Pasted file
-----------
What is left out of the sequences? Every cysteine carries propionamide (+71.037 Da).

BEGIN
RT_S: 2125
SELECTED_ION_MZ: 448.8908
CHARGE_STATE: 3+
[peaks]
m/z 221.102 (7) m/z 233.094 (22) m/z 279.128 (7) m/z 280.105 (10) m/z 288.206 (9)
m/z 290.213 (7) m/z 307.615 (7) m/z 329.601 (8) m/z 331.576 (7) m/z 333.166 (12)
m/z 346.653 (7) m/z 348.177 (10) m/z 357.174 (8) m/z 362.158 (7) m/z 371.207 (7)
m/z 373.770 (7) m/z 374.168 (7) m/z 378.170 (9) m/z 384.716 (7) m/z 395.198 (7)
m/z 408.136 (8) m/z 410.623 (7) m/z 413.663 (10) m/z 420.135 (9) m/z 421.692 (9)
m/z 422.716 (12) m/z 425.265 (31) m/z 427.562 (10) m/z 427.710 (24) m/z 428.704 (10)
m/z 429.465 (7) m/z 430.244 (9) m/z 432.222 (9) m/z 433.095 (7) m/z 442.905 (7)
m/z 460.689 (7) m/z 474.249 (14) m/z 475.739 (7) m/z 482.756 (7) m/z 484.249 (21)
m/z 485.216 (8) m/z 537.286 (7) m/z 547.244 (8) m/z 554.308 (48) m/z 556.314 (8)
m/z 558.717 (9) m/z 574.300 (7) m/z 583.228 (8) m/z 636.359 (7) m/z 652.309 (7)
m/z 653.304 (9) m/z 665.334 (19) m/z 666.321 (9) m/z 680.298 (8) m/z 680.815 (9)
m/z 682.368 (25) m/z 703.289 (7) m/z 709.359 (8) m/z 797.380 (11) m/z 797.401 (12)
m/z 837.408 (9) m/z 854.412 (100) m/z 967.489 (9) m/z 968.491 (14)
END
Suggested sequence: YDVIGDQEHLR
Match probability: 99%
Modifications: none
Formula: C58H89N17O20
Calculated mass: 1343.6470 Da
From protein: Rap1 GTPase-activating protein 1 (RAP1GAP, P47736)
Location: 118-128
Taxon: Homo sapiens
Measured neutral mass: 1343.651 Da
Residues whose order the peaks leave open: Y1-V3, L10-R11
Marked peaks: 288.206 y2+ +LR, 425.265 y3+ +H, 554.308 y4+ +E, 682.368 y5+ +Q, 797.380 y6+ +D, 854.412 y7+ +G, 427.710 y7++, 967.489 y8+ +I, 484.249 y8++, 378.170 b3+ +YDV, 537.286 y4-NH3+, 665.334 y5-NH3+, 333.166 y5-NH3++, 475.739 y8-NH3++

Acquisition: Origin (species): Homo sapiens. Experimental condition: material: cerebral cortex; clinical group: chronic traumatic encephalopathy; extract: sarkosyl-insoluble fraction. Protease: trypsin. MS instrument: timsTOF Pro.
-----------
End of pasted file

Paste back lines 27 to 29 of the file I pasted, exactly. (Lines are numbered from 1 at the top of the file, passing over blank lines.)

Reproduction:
Location: 118-128
Taxon: Homo sapiens
Measured neutral mass: 1343.651 Da